PROFILE--Norm Goluskin has been running for 44 years

At World Masters Games,
Finland, 2009
(9-18) Norm Goluskin came late to running but made up for lost time. His father was an immigrant from Odessa, Ukraine (formerly Russia) and the focus in the household was on making a living and making sure his sons had an education. Exercise and sports were not even on his parents' radar.  But by sheer luck, Goluskin happened to be in Central Park on September 29, 1974 and saw a bunch of old guys running around the park for 26.2 miles and thought, “Heck I can that.” Historical note: On that day, the late Norbert Sander and Kathrine Switzer became the only New York City residents to win the New York City Marathon.

Childhood: I was raised in The Bronx in a middle-class housing project. Well, at least we aspired to middle class. The project was built around a playground with a softball field, handball courts, basketball courts and even a paddle tennis court. In addition, there were regular games of ring-a-levio, a game born on the streets of New York City. My early years were largely spent playing these street sports. I ran around a lot and I was one of the faster kids in the neighborhood, but I never participated in races or on a track team.

After high school my participation in these street sports fell by the wayside. I spent time in the Marine Corps, then went on to college at night and worked full time during the day for an advertising agency.  There was almost no time for recreation. Once I finished undergraduate school, I started playing tennis and skiing.

Started running? I was 36 (born September, 1938 - just turned 80!).  I started running somewhat regularly in advance of the 1976 New York City Marathon, the first 5-borough marathon and my first marathon. I was 38 when I ran that one. For those of you who are running historians, Bill Rodgers won that marathon in 2:10 (a 4:58 pace) and Miki Gorman in 2:39 (6:04 pace).

Why did you start running? In September of 1974 I was in Central Park and happened upon the New York City Marathon. I was astonished that anyone could run 26.2 miles.  I was 36 at the time, and was inspired and started putting in a few runs a week.  I found I was better at
running than tennis and skiing, and I liked it much more. Running has been a very important part of my life ever since.

Did you have an early inspiration or person who motivated you?  One of my friends was running regularly, but I wasn't aware of it at the time. Eventually I started joining him for runs and met other runners who invited me to join their running club, Central Park Track Club. They had some great masters runners, including Fritz Mueller (who held the masters marathon record of 2:20 set at the 1978 Boston Marathon when he was 42 and a few weeks later he won the Yonkers Marathon in 2:28. That record was broken by Roger Robinson in 1981, when he ran a 2:18:45 in Vancouver at age 41.).  When I turned 40 they asked me to join them in team competition. I was honored.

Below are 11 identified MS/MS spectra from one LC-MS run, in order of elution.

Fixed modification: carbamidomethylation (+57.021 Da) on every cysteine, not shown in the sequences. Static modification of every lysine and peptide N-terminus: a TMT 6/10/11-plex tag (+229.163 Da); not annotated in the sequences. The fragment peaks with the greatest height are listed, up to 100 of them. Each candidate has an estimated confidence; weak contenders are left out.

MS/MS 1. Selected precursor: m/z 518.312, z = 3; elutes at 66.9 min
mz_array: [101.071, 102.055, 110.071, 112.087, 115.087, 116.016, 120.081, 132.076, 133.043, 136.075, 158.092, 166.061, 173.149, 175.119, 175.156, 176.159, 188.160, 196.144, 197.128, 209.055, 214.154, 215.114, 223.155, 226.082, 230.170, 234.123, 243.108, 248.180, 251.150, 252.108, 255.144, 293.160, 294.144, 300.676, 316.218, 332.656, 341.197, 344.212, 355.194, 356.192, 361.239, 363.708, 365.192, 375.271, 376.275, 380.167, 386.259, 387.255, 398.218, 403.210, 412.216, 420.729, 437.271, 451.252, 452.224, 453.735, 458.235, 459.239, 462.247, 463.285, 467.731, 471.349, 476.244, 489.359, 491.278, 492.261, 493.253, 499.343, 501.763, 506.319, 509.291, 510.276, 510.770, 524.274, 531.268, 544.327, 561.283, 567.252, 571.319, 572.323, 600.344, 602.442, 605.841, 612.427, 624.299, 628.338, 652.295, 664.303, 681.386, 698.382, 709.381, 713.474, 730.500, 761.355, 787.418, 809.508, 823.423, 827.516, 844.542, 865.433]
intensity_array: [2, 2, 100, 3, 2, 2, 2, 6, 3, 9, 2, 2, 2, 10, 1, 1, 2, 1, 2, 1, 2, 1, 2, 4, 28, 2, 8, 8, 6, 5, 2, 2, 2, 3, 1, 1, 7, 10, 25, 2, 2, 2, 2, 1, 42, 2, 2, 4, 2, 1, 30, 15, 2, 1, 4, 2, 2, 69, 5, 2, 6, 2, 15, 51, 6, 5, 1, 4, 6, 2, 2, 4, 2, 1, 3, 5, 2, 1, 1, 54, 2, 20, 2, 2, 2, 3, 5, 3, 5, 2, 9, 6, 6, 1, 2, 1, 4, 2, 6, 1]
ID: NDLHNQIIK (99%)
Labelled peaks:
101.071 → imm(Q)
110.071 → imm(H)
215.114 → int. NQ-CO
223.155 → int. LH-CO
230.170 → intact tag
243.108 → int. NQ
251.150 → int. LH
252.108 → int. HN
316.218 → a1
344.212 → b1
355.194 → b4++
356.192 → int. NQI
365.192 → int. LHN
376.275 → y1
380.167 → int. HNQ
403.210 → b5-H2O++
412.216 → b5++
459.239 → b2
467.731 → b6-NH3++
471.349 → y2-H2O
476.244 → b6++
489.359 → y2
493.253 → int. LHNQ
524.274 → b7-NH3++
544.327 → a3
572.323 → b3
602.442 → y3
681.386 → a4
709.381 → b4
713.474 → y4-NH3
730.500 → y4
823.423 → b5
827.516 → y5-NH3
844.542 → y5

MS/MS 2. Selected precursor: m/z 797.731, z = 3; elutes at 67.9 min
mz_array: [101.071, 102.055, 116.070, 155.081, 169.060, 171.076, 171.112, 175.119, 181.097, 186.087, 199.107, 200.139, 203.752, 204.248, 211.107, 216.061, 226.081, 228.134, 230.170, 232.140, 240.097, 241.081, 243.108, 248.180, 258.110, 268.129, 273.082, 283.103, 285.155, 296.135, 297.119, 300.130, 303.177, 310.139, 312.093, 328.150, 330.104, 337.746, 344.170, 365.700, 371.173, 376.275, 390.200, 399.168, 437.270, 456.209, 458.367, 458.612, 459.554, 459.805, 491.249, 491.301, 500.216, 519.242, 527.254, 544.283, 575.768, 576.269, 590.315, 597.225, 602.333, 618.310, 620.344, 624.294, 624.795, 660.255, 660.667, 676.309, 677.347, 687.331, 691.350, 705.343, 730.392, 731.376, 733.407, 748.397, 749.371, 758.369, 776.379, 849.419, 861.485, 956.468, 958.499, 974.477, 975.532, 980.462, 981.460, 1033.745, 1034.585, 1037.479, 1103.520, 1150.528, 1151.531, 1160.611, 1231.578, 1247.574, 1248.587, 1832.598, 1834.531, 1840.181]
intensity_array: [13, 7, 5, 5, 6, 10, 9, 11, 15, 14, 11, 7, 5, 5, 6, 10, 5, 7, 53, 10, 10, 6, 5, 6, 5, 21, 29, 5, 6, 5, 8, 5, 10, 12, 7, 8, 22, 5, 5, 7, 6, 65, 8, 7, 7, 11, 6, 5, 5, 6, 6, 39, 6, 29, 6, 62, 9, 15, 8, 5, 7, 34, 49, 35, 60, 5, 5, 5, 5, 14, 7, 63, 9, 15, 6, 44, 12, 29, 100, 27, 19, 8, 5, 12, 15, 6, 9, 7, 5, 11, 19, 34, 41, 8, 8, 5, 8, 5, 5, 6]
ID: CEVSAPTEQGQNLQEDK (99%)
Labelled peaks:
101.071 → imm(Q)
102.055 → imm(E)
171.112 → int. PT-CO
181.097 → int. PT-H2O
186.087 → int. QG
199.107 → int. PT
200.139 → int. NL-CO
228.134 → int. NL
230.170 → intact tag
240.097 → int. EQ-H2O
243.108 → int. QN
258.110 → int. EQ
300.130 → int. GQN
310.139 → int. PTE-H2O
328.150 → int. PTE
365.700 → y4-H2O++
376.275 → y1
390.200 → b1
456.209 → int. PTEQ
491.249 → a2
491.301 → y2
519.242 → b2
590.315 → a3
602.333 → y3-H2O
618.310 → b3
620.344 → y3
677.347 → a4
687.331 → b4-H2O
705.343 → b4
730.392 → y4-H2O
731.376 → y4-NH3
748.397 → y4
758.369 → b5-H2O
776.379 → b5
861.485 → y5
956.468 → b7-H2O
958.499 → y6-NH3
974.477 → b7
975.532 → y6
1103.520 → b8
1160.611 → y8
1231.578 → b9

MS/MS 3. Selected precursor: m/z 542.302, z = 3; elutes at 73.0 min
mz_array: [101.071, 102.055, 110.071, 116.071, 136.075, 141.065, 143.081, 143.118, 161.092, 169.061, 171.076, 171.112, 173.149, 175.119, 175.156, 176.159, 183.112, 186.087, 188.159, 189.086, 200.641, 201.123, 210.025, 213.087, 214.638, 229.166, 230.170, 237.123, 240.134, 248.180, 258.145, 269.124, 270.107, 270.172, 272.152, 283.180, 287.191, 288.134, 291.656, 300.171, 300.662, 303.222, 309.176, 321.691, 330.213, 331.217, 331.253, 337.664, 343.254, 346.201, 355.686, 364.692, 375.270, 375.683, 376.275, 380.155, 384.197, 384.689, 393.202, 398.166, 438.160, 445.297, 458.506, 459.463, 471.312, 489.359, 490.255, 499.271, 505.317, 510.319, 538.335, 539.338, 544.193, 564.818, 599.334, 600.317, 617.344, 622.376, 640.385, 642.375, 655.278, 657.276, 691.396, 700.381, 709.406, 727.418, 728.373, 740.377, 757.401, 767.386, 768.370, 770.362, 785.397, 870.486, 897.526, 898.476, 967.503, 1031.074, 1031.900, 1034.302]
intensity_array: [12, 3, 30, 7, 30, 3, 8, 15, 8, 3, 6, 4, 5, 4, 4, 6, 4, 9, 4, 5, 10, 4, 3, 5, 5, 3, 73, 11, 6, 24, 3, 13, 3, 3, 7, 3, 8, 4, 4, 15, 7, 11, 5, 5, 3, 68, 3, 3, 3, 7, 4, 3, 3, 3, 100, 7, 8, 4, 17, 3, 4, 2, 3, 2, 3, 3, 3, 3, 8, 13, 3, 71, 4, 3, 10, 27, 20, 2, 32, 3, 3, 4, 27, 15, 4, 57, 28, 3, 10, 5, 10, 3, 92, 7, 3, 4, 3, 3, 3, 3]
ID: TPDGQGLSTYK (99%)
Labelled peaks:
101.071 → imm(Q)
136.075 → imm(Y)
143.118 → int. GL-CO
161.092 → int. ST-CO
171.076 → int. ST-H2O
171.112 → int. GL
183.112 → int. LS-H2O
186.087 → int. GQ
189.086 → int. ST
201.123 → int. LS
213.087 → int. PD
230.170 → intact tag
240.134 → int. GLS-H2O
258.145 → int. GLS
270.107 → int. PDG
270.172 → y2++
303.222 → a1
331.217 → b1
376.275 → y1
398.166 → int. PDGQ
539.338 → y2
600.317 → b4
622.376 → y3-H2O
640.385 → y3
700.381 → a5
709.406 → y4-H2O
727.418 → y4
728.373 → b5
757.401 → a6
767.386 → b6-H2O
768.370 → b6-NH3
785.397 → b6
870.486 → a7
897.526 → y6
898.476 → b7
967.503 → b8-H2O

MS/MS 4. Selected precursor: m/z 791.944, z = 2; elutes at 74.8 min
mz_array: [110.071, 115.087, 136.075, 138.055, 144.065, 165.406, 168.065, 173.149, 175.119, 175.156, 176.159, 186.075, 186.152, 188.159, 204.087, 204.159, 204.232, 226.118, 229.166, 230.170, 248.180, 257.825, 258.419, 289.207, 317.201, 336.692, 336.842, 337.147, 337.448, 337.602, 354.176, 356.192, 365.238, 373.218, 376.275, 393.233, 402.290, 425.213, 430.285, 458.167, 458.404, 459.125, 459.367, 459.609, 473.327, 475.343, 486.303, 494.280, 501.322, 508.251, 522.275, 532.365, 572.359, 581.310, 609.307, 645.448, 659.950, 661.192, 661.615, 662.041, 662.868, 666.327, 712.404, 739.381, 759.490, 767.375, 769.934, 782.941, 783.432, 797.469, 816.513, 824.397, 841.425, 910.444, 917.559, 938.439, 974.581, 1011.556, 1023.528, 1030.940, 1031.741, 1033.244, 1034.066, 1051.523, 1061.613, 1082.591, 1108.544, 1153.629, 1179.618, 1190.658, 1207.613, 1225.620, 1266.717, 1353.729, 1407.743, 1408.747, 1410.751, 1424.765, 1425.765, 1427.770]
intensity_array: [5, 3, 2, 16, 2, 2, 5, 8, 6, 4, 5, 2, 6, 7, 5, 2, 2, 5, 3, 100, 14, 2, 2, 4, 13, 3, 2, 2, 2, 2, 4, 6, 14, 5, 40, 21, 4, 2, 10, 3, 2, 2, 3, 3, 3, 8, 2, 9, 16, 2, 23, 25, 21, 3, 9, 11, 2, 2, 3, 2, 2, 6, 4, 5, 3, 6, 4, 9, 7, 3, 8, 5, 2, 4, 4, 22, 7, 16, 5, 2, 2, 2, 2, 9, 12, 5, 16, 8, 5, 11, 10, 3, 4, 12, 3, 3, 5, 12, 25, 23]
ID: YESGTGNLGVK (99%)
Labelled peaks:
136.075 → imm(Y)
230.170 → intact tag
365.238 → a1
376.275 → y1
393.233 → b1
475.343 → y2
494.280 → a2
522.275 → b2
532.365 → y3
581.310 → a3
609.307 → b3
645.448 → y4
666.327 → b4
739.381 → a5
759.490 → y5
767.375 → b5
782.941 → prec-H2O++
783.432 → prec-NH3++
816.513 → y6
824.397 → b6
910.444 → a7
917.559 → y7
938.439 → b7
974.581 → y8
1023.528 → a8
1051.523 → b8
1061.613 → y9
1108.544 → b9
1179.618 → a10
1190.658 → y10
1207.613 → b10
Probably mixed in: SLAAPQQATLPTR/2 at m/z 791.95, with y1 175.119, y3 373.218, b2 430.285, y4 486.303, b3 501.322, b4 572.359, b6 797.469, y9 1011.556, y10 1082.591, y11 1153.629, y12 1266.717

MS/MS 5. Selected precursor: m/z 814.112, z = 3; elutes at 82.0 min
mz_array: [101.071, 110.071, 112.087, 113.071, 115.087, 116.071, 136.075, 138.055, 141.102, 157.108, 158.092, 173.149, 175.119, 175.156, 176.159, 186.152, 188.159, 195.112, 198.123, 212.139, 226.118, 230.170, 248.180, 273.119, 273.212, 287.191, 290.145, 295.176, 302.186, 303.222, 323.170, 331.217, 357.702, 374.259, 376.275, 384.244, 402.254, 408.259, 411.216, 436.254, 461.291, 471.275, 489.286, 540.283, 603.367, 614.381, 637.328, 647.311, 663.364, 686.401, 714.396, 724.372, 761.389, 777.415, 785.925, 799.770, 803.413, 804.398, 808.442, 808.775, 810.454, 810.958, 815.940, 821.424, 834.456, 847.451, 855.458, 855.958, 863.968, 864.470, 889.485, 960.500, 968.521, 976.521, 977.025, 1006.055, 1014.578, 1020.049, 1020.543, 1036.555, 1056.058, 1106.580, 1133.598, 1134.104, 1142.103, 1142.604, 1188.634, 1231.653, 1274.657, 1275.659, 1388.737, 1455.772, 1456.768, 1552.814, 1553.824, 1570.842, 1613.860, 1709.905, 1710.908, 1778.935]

With Jim Milne and Ron Hill (center)
at the Tameside races, 1996

How much did you run per week in your peak years? Now?  I was a mileage junkie. I loved to run and discovered I was good at long distance. Also, I never had the confidence that I could race far and fast unless I trained long and hard. In other words, I was regularly over-training.  The year leading to my best marathon, a 2:40 in Boston, (I forget the year) I averaged 75 miles a week for 52 weeks. Some weeks were only 40-50 miles while a few weeks were over 100 miles. My typical week included a track workout, fartlek on the road and a long run.

Now, I'm lucky if I reach 40 miles a week. I admit to no longer having the same level of enthusiasm as when I was younger. Also, I'm now living in a small town in the Mid-Hudson Valley, New Paltz, where there are almost no runners my age and few who run at my slower pace. Many days I run alone, which is not as enjoyable as it was.

What were some of your better memorable races? Once my race times weren't getting any faster, I began to look for events that offered a different experience.  In 1996 I went to England with my friend Jim Milne to run The Tour Of Tameside, six races in seven days. The event is put on by Ron Hill, a Boston Marathon winner, European champion and holder of the record for the most consecutive days of running - 19,032. It turns out that Ron and I were both 58, born on the exact same day, September 25, 1938. I beat Ron on the first day, and he beat me soundly on the next day's Fell run. The third race was the Ron Hill 7-Miler. We ran most of the race near each other with me just a bit in front. The last 300 meters finished on a track and, with Ron right on my shoulder, I sprinted like a scared rabbit. I finished a step ahead of him. He told me he had run as fast as he could but couldn't pass me. I felt that beating the great Ron Hill was the peak of my running accomplishments. I could have happily hung up my racing flats and retired from running. Of course, I didn't.

When I turned 62 I decided to run 100k in Italy. The 100k equals about 62 miles and the symmetry resonated with me. This is the longest race I've ever done on a very beautiful course that went from Florence to Faenza.

Annually I run Rock the Ridge, a 50-mile challenge held on the breathtaking lands of the Mohonk Preserve right in my backyard. I ran the full 50 when I was 75 but most years I participate in a 4-person relay. The event is a fundraiser for the Preserve. This is an example of how races can be used to help a non-profit organizations finance its mission.

Over the years I've run hundreds of races, every distance from 400 meters to 100 kilometers. I love running but I don't feel as strongly about racing. However, training for races gives me a goal for my training.